Andreas Klöden has joined the chorus of Team Astana riders who is looking for his back pay. "I haven't received any money since August," he told German sports tabloid Sportbild. "If nothing happens by Christmas, we will go to the UCI. Astana has paid a bank guarantee there, out of which we can be paid. That money is due to us. We have fulfilled our contracts and showed very good results. We can't be held responsible for the mistakes of others."
Various riders from the 2007 Astana team have claimed that they have not been paid their salaries for the last few months. Meanwhile, incoming General Manager Johan Bruyneel has told Cyclingnews that he is working with the sponsors and the UCI to correct the situation.
In Astana colours next season?
Nevertheless, the 2008 Astana roster has yet to be made official, and the name of the 2006 Tour de France runner-up still has to appear on the list of riders that must be sent to the UCI by December 15. At the moment, the team has too many riders with a valid contract coming from the 2007 management of the Astana team. Klöden said that he assumed he will ride for the team again in 2008. "Why not? I have a valid contract," he said. "Bruyneel spoke with me in the beginning of November and is interested in me." Thinking of the team strategy for the next Tour de France, where he would then work for Astana's leader Alberto Contador, Klöden added, "We know that it is better at the Tour de France to have a variety of possibilities. That makes a team more difficult to figure out."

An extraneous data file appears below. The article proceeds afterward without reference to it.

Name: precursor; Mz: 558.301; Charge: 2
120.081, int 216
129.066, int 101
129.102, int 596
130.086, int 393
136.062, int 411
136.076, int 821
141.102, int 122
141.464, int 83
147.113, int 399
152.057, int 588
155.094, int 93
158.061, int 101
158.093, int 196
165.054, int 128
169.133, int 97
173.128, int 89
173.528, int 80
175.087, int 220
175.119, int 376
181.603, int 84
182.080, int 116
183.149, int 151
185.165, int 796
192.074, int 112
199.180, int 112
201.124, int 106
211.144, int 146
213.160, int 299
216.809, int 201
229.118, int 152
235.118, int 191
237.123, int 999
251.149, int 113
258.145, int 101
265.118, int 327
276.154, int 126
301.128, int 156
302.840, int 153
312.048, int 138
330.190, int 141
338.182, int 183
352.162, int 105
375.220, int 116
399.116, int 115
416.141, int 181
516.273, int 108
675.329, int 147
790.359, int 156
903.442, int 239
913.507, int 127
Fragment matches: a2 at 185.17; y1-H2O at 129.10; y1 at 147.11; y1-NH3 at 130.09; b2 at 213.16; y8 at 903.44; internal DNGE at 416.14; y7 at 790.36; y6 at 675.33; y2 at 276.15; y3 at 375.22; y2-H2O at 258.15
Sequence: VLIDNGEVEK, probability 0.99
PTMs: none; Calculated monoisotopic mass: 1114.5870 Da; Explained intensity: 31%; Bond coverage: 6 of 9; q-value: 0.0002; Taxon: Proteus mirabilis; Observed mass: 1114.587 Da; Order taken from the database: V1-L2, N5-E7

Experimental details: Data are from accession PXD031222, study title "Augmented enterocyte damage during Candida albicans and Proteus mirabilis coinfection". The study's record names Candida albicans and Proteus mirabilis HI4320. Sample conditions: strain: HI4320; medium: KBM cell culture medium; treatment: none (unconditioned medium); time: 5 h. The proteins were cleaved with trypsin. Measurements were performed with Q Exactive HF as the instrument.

Speaking of various former teammates, he said that he stayed in touch with Jan Ullrich. "We are friends," he explained. "Jan is underway a lot right now, but when we are both home, then we get together regularly." He didn't have that same contact with Alexander Vinokourov. "I have heard that he lives with his family in Kazakhstan again and wants to open a big training center in Astana," he added.
With his former sponsor Deutsche Telekom pulling out of the sport with immediate effect - another blow for German cycling after an already restless season, Klöden said that at the moment, "things look sad for cycling. But we must pull ourselves together to bring in positive headlines for our sport. We must put an end to its destruction."